FratiniVergano’s latest issue of Trade Perspectives© is published
The first article addresses the negotiating directives authorising the European Commission to begin trade negotiations with Australia and New Zealand, respectively, that were finally adopted by the Council of the EU on 22 May 2018. The article identifies the sectors likely to benefit from the trade agreements, such as machinery, chemicals, processed foods and services. Additionally, it identifies and analyses certain sensitive areas, in which negotiations could prove difficult, such as agricultural products (e.g., beef and dairy) and geographical indications (e.g., ‘prosecco’). The article notes that businesses from the EU, Australia and New Zealand consider the opening of trade negotiations as an opportunity to further eliminate tariffs and non-tariffs barriers (NTB). The article concludes that stakeholders, businesses and trade associations in Australia, New Zealand and the EU should be prepared to engage and interact with their relevant interlocutors.
The second article addresses a judgment of German Federal Court of Justice of 17 May 2018, which established that the term ‘easily digestible’ (i.e., ‘bekömmlich’ in German) may not be used in a beer advertisement. The article compares the judgment with the preliminary judgment of the Court of Justice of the European Union (CJEU), in Case C-544/10 Deutsches Weintor eG, where the CJEU established that wine may not be promoted and labelled as being ‘easily digestible’, accompanied by a reference to the reduced content of substances frequently perceived by consumers as being harmful. The article concludes that the German Federal Court appears to have followed the CJEU, but its interpretation of health claim may be even broader.
The third article concerns the WHO’s 6-step plan with the acronym ‘REPLACE’ that aims at contributing to the elimination of industrially-produced trans-fatty acids (TFAs) from the global food supply by 2023. The plan aims at REviewing dietary sources of industrially produced TFAs; Promoting the replacement of TFAs with healthier alternatives; 3) Legislating or enacting regulatory actions to ban industrially produced TFAs; 4) Assessing the TFA content in food and the population’s consumption; 5) Creating awareness of the negative health effects of TFAs; and 6) Enforcing policies and regulation. The article reviews, in particular, legislative measures in the EU and its Member States in order to tackle the issue of industrially produced TFAs and also discusses available replacements. The article concludes that the European Commission would likely present a draft regulation introducing limits on industrial TFAs in foods during the course of 2018/2019 and that interested stakeholders, food manufacturers and suppliers of key alternatives should closely follow the developments in the EU and beyond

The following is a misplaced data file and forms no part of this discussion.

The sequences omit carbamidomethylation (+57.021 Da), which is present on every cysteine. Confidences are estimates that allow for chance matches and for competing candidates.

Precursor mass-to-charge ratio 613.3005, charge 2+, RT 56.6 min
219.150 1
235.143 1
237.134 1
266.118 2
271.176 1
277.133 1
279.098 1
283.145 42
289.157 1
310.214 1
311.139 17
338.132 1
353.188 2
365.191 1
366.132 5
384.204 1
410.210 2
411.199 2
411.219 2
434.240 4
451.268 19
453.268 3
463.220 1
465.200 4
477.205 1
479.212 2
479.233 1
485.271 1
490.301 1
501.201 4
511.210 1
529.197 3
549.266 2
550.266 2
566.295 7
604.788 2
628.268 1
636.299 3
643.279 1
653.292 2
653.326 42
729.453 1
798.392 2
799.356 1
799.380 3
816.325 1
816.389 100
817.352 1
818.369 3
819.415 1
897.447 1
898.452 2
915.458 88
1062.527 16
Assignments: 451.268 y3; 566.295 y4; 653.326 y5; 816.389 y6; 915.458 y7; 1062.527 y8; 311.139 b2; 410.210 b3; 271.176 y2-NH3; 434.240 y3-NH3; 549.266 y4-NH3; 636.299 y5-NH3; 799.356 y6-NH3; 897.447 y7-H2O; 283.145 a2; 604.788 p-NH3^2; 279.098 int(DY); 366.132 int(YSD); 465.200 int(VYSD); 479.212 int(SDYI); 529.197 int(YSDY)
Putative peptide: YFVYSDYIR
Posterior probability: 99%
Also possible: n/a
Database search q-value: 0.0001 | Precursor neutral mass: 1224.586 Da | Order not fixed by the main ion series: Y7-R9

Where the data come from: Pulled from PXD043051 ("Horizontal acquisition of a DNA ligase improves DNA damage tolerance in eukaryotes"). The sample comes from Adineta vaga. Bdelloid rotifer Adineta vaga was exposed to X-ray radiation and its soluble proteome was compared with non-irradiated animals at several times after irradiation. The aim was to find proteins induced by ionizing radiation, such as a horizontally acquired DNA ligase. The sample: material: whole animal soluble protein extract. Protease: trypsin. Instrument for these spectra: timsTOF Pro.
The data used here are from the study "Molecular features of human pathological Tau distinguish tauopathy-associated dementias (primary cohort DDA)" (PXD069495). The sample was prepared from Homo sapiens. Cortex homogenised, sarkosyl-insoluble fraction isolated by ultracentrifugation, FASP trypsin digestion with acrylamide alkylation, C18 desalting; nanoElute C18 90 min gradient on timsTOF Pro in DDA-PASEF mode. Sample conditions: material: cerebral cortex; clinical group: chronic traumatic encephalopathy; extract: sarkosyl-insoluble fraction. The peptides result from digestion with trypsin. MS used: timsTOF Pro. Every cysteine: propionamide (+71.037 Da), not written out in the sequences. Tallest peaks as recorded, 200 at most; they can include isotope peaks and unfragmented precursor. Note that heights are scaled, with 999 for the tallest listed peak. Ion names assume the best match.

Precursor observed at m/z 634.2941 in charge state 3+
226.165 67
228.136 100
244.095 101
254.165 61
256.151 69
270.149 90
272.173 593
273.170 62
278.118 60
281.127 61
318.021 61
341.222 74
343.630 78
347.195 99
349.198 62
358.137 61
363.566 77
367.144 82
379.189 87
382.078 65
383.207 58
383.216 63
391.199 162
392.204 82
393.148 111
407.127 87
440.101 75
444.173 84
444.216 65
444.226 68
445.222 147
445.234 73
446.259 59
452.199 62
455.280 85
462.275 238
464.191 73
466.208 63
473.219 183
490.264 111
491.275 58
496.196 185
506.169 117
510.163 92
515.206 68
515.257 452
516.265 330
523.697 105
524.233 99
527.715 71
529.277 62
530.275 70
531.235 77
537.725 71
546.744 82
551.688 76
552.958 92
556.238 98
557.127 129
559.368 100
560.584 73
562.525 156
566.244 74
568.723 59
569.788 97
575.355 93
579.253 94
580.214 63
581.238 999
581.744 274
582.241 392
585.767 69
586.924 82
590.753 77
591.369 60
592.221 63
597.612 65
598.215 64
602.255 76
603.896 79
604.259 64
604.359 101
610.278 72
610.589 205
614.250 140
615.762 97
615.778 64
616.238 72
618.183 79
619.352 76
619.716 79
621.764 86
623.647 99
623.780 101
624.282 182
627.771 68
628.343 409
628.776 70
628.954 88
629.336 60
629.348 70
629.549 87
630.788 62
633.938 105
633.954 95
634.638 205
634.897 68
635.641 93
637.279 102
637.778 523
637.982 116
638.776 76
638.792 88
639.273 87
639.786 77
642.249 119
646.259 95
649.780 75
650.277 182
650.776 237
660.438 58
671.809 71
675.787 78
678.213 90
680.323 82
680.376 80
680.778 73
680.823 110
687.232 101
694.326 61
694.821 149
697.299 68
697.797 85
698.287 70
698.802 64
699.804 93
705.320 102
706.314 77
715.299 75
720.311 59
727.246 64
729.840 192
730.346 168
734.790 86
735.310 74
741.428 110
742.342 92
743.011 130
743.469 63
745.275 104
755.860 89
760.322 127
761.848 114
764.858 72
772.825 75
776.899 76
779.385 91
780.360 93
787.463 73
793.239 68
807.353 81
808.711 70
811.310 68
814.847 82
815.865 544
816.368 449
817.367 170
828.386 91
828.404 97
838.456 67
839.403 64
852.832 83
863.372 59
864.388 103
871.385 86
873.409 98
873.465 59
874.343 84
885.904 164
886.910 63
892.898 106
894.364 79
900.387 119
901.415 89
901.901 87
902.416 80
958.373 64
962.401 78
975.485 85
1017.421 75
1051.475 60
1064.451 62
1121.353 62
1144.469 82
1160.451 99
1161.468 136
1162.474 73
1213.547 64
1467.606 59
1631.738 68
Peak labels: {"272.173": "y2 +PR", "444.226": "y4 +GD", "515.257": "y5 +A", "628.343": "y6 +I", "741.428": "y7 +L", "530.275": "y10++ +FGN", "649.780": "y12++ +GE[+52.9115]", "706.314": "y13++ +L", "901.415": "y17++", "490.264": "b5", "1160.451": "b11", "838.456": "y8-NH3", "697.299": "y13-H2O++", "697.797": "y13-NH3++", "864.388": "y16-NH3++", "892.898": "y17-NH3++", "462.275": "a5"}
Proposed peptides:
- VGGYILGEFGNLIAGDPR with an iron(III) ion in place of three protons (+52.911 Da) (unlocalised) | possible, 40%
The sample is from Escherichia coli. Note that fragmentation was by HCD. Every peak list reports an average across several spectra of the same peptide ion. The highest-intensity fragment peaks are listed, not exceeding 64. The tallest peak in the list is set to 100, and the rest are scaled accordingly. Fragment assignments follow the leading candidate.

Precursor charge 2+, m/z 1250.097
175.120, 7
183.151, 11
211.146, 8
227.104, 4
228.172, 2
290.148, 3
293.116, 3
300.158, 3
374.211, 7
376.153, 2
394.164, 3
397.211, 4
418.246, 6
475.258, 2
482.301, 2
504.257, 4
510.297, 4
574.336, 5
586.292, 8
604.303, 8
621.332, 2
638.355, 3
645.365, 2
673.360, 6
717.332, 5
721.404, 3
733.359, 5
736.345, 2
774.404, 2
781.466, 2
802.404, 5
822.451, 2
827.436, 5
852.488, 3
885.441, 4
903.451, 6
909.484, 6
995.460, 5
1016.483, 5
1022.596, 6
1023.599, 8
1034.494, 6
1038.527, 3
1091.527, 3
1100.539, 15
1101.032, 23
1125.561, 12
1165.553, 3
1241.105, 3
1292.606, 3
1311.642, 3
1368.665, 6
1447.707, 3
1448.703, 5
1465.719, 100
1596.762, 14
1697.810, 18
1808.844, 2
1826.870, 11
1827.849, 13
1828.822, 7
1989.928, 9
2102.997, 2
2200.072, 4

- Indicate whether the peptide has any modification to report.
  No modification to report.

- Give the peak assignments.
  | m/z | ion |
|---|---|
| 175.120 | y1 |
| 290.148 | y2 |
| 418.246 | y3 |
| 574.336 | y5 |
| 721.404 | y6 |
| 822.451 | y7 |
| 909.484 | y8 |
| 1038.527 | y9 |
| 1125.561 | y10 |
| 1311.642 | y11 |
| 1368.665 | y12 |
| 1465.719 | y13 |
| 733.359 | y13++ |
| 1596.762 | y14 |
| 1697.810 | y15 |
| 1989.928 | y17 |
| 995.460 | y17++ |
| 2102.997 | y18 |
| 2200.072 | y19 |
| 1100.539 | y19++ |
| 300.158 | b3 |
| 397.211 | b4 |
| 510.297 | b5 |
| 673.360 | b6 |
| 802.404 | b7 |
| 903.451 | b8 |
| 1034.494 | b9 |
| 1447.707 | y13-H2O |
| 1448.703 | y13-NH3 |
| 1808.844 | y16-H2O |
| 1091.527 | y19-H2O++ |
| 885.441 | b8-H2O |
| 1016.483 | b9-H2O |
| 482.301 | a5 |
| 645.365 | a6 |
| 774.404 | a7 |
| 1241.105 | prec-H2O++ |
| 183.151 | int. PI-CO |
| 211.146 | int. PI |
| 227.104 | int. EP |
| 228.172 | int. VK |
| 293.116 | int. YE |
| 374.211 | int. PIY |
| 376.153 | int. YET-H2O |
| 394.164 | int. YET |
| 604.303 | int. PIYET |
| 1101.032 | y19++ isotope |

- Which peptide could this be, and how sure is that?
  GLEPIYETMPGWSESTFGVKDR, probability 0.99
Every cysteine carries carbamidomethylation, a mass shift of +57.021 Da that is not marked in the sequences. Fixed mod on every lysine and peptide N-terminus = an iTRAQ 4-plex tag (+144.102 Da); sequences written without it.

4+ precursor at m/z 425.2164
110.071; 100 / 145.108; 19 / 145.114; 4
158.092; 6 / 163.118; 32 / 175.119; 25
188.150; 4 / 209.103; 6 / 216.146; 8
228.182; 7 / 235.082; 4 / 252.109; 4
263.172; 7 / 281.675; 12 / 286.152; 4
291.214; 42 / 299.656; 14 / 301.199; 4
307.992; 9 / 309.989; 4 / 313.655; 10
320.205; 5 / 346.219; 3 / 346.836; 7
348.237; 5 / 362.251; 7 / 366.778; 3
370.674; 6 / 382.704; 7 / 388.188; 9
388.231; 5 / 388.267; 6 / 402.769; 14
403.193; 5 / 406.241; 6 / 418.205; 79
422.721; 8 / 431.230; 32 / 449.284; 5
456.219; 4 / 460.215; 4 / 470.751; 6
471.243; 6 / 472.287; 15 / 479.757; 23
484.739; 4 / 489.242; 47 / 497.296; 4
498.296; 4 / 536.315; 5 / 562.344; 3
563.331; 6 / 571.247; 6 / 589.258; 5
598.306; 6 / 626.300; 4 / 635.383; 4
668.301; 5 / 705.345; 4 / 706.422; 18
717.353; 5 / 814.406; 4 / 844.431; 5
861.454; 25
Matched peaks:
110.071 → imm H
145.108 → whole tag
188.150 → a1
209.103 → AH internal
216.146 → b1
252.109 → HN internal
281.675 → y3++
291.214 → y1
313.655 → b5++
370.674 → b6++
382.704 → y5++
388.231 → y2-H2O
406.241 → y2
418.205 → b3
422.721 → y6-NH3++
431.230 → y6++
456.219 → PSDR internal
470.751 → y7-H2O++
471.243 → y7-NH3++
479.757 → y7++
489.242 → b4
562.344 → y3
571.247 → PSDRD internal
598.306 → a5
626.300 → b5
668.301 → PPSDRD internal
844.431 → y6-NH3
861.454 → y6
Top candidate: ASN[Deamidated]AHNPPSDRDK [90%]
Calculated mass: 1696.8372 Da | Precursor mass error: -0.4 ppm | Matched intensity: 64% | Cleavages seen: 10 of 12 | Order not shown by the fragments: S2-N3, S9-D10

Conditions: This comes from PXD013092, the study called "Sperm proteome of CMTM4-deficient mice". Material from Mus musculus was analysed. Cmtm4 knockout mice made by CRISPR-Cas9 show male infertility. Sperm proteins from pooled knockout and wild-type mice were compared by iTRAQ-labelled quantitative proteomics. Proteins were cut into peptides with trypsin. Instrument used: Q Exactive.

Trade Perspectives© is available for full reading at the following link. With this fortnightly publication, we intend to regularly provide readers with a set of recent international trade developments of particular commercial and regulatory interest. Our focus is on those matters that are set to become contentious trade issues or which should be followed closely by traders, government officials, lawyers, consultants and all other concerned parties. Trade Perspectives© does not constitute legal advice and is not, therefore, intended to be relied on or to create any client/lawyer relationship. For new recipients to be added to our circulation list, please contact us at: TradePerspectives@FratiniVergano.eu.